What Evolution Really Tells Us about Sex, Diet, and How We Live by Marlene Zuk
Proponents of the paleo diet believe the mismatch between today’s Western lifestyle and that of early humans is making us fat and sick. Our bodies haven’t had time to adapt to our new ways of life, the thinking goes, so eating like our ancestors is the ticket to good health.
This notion that our lives are out of sync with the way humans were meant to be is a fallacy, or a “paleofantasy,” claims Zuk, an evolutionary biologist. With piles of evidence from recent genetic and anthropological research, she offers a dose of paleoreality.
Homo sapiens emerged about 200,000 years ago, but humans haven’t stopped evolving. “No organism gets to a point of perfect adaptation, heaves a sigh of genetic relief, and stops,” Zuk writes. In the last few thousand years, for example, Tibetans in the Himalayas have adapted to living at high elevations. And as animal herding and agriculture spread, groups developed adaptations that allow people to digest milk as adults and starch from grains and tubers.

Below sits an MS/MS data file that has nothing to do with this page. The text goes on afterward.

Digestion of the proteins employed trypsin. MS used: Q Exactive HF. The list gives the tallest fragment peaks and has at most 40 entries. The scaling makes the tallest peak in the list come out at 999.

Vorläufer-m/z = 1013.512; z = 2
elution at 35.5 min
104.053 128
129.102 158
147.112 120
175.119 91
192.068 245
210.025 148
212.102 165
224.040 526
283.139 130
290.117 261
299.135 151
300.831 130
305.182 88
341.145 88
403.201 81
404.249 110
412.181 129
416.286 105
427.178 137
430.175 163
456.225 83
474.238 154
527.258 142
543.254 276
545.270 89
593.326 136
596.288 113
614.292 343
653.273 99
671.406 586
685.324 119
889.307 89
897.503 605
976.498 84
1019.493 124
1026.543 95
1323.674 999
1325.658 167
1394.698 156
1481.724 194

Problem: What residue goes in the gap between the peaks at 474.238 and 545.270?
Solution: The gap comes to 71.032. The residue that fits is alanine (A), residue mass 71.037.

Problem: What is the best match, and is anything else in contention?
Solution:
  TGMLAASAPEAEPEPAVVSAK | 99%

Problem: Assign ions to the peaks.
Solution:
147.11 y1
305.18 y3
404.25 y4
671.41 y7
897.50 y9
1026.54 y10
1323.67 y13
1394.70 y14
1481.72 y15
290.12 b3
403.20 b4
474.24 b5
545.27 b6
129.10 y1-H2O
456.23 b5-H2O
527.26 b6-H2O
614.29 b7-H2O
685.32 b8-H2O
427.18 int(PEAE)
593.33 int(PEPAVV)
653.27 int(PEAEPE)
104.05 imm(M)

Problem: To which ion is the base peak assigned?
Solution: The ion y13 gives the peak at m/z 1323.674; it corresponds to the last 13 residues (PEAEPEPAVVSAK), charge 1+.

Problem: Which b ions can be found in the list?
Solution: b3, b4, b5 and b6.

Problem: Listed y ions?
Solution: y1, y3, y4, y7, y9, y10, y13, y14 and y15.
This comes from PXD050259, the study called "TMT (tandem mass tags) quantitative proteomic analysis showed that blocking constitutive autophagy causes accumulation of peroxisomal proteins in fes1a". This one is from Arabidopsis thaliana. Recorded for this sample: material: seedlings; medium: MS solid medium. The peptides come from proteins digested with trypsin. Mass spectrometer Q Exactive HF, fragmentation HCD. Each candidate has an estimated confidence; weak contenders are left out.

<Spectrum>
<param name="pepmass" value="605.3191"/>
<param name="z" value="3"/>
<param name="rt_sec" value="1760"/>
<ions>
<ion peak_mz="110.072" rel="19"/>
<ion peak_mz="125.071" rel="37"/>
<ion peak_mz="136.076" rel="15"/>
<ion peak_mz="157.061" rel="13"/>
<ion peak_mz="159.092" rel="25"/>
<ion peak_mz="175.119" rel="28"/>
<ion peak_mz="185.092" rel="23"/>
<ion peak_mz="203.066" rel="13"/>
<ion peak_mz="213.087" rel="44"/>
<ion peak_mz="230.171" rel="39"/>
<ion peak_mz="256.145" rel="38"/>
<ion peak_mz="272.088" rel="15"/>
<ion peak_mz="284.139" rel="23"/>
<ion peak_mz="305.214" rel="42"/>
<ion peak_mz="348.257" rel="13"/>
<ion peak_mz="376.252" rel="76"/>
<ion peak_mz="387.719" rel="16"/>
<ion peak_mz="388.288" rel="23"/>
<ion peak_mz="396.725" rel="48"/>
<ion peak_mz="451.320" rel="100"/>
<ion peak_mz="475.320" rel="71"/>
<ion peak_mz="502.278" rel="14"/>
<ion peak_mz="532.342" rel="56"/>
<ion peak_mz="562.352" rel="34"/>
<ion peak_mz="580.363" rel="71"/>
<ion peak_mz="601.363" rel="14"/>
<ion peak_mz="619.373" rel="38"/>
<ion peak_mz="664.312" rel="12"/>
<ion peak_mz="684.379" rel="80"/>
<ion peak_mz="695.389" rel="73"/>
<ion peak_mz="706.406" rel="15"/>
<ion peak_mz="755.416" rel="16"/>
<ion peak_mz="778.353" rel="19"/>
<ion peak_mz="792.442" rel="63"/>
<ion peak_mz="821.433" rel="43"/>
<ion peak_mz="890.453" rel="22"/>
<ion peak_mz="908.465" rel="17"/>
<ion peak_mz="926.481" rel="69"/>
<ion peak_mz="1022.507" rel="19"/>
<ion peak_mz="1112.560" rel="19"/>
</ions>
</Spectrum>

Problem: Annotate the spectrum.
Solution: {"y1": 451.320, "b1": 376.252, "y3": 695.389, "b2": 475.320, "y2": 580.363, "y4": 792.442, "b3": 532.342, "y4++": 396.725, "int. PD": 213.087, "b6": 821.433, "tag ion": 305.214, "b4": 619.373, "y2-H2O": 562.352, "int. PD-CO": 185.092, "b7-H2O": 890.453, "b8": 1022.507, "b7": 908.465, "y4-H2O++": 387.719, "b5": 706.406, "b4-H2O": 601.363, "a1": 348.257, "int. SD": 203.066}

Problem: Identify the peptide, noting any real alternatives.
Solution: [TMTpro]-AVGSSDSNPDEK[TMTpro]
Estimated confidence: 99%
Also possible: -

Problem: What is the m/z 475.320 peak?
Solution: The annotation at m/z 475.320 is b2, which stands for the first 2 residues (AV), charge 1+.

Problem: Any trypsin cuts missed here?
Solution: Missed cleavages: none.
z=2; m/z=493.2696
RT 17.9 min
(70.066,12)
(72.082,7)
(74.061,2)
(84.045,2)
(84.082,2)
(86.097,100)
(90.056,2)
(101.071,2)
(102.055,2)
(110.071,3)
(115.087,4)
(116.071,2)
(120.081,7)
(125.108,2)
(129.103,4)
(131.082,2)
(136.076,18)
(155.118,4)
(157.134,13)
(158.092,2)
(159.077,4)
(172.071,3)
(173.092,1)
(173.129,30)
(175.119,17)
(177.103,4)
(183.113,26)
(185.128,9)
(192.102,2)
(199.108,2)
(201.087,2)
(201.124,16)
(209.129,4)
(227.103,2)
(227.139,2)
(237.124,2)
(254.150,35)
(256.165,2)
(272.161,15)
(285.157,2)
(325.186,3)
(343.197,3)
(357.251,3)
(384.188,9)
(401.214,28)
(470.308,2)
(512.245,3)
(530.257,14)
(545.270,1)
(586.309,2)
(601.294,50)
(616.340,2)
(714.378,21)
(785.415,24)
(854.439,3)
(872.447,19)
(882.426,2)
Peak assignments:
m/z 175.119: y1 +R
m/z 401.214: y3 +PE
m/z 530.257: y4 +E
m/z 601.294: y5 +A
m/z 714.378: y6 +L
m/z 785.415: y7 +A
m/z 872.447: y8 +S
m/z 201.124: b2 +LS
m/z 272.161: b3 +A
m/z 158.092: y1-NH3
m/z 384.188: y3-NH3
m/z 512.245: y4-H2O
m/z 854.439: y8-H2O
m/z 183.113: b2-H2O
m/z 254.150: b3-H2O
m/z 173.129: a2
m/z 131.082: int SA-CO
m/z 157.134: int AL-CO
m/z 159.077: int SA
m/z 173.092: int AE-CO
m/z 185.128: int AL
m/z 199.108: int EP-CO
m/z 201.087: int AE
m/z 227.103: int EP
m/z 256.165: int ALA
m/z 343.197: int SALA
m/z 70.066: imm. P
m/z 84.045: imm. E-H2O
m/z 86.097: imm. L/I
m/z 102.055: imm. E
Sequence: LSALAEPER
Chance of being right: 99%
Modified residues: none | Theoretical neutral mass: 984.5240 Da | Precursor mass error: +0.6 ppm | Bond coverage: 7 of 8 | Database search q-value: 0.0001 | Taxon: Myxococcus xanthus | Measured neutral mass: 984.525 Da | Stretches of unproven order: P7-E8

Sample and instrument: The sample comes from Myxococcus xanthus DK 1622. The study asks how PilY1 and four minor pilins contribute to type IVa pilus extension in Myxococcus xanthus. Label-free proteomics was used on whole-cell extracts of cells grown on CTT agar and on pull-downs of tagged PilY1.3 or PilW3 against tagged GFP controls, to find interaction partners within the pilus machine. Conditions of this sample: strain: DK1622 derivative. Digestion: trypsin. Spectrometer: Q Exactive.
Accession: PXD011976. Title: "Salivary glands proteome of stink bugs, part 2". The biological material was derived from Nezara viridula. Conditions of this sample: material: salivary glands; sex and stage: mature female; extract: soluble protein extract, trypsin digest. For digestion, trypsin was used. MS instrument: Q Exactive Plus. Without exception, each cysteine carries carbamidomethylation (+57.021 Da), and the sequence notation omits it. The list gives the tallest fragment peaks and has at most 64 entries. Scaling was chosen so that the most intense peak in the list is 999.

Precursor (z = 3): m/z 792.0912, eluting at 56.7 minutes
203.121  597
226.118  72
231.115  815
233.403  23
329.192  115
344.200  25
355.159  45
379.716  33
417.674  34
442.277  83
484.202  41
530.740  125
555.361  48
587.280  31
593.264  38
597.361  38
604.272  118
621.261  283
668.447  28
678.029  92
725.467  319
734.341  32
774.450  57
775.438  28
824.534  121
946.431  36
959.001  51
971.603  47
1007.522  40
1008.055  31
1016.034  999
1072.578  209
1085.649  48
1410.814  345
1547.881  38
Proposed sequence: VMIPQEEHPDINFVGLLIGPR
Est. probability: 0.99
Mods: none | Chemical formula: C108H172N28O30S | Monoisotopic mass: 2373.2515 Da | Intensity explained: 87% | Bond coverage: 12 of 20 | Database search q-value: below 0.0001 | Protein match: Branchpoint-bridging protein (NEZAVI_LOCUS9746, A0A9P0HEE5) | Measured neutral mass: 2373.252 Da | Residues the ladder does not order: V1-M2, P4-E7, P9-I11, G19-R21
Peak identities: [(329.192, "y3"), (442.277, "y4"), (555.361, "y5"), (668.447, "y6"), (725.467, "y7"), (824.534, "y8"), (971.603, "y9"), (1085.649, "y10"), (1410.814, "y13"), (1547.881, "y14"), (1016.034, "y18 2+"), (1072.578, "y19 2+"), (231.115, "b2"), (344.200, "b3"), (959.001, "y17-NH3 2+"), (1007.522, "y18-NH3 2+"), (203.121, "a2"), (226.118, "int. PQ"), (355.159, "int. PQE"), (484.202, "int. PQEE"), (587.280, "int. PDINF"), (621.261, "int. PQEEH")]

Since humans have always been evolving and migrating to new places, you can’t pinpoint a single ancestral environment where H. sapiens grew up, Zuk explains. Contemporary hunter-gatherers vary in many ways, including diet, food procurement, sexual division of labor and child rearing. None of these societies is a model of an ideal human ancestor, because each one has changed over time.
Zuk doesn’t deny that sedentary lifestyles cause health problems. But living like a caveman — whatever that means — isn’t the answer. Her advice is sensible: Just put down the bag of chips and get off the couch.
W.W. Norton & Co., 2013, 328 p., $27.95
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